The sole public consultation to discuss the Environmental Impact Assessment (EIA) for US Capital Energy’s proposal to drill in the Sarstoon-Temash National Park did not allow for a full and proper venting of community concerns, nor did it facilitate responses to critical questions impacting the indigenous communities.
The meeting began at 5pm on Thursday October 25 2012, in the community centre of the Village of Sunday Wood. Many people from various communities were brought in by buses organized by the oil company, and were first faced with more than two and a half hours of presentation by representatives of the Department of the Environment and US Capital Energy’s Allan Herrera. Only a minority of people could fit inside the building, and many community members could not follow proceedings from outside the hall, as the sound of a generator drowned out the speakers.
Gregory Ch’oc had been appointed by resolution of the communities of Graham Creek, Crique Sarco, Conejo and Midway, to be their representative and spokesperson at the consultation. He was the first to rise to speak and address several issues relevant to the EIA and the impacts on the national park and the communities. He handed the resolutions from the four villages to Martin Alegria, who without opening or reading them, handed them immediately to his aide, and soon interrupted Ch’oc and urged him to stop talking. Then, with the help of Sunday Wood’s Alcalde, Mr. Mateo Tush, an outspoken supporter of oil drilling, he attempted to wrestle away the microphone and drag Gregory Ch’oc across the room.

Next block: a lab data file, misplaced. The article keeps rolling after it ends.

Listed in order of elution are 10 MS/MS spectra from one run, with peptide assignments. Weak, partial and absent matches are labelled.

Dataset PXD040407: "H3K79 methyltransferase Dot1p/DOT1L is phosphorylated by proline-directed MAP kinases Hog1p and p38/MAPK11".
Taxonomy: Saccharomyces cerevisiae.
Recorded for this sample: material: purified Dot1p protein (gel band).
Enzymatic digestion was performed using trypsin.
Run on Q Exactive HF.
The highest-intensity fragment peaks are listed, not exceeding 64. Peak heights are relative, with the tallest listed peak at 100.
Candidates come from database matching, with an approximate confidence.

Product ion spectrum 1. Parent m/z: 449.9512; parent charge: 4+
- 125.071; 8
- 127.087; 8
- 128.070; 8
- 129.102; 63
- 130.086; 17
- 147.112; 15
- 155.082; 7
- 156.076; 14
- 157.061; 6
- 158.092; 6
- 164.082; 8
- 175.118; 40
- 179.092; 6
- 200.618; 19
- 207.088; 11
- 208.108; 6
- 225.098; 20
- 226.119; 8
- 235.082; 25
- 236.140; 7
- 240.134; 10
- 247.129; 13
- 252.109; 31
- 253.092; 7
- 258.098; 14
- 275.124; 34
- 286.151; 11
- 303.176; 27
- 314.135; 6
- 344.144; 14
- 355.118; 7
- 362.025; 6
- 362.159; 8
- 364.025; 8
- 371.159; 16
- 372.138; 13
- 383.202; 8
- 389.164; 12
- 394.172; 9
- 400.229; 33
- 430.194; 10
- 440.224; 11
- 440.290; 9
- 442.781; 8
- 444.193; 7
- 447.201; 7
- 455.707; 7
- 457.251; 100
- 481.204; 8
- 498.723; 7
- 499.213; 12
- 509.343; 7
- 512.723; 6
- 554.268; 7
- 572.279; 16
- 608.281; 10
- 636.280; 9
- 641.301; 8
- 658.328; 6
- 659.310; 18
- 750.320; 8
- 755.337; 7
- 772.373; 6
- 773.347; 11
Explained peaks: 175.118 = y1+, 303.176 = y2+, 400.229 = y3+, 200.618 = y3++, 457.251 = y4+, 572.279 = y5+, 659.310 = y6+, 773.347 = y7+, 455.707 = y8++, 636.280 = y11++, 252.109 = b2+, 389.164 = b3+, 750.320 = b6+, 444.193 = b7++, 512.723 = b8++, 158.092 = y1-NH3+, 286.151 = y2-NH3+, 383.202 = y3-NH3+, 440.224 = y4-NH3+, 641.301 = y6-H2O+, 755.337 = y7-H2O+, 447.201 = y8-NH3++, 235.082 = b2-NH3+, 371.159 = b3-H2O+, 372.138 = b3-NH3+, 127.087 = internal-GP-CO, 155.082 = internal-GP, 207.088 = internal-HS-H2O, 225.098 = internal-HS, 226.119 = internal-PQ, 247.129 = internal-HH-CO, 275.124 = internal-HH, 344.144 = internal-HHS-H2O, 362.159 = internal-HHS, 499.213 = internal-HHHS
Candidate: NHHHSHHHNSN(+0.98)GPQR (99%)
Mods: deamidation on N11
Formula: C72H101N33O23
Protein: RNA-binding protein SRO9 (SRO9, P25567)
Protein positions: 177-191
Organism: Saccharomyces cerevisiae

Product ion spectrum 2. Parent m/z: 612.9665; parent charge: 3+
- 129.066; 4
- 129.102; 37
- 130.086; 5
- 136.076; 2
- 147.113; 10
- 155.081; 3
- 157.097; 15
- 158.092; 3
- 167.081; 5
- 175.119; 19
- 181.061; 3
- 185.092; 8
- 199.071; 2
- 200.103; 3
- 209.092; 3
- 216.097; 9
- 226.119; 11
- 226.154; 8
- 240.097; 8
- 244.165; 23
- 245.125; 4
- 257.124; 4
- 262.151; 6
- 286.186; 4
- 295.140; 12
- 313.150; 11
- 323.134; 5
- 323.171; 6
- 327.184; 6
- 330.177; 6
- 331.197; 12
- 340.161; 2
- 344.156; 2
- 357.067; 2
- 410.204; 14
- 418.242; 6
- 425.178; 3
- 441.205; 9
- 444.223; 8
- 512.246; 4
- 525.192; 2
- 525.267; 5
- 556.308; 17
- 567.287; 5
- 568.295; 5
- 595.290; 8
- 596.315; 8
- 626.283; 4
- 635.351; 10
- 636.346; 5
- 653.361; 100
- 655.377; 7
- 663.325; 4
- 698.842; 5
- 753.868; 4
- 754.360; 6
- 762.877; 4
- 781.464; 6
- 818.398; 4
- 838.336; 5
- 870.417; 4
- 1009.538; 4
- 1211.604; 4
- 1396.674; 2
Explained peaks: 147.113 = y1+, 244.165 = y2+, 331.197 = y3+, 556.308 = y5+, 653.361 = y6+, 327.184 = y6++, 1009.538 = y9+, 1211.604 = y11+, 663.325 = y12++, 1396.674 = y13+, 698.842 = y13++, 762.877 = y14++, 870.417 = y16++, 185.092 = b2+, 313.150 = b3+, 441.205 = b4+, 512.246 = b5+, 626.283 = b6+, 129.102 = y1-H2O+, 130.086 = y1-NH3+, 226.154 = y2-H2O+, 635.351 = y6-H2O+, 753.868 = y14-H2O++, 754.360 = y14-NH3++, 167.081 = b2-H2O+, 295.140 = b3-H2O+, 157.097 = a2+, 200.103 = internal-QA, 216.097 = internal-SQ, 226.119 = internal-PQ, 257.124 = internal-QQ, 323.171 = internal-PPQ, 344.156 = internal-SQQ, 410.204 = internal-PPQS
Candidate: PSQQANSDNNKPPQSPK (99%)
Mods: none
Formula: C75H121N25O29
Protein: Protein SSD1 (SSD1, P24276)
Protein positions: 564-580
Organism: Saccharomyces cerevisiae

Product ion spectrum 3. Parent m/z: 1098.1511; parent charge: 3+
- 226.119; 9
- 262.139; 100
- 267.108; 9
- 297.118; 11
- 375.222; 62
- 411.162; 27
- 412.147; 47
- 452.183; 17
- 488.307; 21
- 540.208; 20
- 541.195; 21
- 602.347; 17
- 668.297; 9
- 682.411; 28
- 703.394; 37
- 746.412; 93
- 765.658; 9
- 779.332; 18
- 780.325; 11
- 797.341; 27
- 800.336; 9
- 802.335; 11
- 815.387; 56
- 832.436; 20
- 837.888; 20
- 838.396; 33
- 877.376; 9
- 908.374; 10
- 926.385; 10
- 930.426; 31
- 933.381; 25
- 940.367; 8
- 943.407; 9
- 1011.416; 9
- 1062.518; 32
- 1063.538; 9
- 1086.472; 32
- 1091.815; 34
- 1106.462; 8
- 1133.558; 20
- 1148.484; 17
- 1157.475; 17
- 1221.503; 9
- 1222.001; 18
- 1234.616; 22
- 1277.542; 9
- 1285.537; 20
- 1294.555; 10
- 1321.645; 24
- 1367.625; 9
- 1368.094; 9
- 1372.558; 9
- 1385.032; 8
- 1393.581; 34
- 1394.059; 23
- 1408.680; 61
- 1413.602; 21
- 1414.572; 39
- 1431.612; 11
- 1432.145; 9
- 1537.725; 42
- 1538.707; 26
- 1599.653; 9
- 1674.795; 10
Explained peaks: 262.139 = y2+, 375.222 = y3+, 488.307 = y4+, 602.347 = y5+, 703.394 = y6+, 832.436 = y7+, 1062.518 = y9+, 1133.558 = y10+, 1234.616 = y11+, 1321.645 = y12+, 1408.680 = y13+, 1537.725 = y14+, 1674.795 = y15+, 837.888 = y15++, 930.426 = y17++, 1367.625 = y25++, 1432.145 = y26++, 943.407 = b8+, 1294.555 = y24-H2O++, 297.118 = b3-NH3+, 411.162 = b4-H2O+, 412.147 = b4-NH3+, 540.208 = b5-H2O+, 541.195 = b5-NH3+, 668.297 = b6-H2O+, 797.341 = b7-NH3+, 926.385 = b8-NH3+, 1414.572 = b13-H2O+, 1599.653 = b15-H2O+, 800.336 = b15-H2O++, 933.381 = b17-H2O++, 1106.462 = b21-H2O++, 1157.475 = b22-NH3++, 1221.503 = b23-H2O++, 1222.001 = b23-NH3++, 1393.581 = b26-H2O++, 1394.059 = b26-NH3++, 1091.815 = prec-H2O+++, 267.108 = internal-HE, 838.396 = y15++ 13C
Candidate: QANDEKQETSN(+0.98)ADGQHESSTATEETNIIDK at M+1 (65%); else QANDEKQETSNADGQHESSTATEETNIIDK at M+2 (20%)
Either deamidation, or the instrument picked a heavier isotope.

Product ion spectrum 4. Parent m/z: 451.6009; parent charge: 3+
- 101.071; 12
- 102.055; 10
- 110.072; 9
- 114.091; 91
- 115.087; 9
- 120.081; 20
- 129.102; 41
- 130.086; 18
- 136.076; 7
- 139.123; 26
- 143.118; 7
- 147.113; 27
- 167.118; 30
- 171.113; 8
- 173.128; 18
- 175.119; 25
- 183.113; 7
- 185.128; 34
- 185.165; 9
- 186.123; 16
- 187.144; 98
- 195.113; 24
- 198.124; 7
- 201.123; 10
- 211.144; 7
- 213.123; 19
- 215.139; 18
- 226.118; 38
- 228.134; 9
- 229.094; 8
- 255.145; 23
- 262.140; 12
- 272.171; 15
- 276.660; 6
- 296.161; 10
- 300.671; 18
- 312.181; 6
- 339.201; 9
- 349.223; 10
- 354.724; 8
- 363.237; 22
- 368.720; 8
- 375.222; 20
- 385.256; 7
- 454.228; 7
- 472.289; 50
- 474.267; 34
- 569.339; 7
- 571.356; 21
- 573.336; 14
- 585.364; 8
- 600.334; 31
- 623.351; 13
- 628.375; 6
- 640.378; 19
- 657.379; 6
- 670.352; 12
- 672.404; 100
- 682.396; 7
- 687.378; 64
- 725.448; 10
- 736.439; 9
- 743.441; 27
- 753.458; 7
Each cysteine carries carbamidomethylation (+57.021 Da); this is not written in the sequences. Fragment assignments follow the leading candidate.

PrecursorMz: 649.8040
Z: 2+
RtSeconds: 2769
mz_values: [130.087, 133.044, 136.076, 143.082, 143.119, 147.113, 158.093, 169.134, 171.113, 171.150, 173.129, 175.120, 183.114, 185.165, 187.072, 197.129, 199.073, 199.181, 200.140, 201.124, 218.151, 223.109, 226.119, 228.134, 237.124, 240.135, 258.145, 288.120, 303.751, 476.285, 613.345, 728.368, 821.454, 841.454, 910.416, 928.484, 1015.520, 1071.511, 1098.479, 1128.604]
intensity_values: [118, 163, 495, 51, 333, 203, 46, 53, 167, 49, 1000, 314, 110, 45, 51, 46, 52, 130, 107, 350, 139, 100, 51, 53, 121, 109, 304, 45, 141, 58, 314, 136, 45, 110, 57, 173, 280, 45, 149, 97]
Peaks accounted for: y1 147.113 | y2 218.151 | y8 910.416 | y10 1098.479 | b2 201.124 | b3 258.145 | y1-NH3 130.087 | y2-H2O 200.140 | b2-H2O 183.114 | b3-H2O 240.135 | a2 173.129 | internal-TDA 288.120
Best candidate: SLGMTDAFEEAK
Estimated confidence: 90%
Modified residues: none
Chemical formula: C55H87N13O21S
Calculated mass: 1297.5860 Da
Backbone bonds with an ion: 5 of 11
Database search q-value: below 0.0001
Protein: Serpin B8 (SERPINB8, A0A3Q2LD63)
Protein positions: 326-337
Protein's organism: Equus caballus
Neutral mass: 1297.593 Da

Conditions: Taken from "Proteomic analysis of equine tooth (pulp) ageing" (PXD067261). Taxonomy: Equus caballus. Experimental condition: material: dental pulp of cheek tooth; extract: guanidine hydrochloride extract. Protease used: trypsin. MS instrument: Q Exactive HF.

Gregory Ch’oc being forcibly stopped from speaking on behalf of his people, by Martin Alegria, Chief Environmental Officer.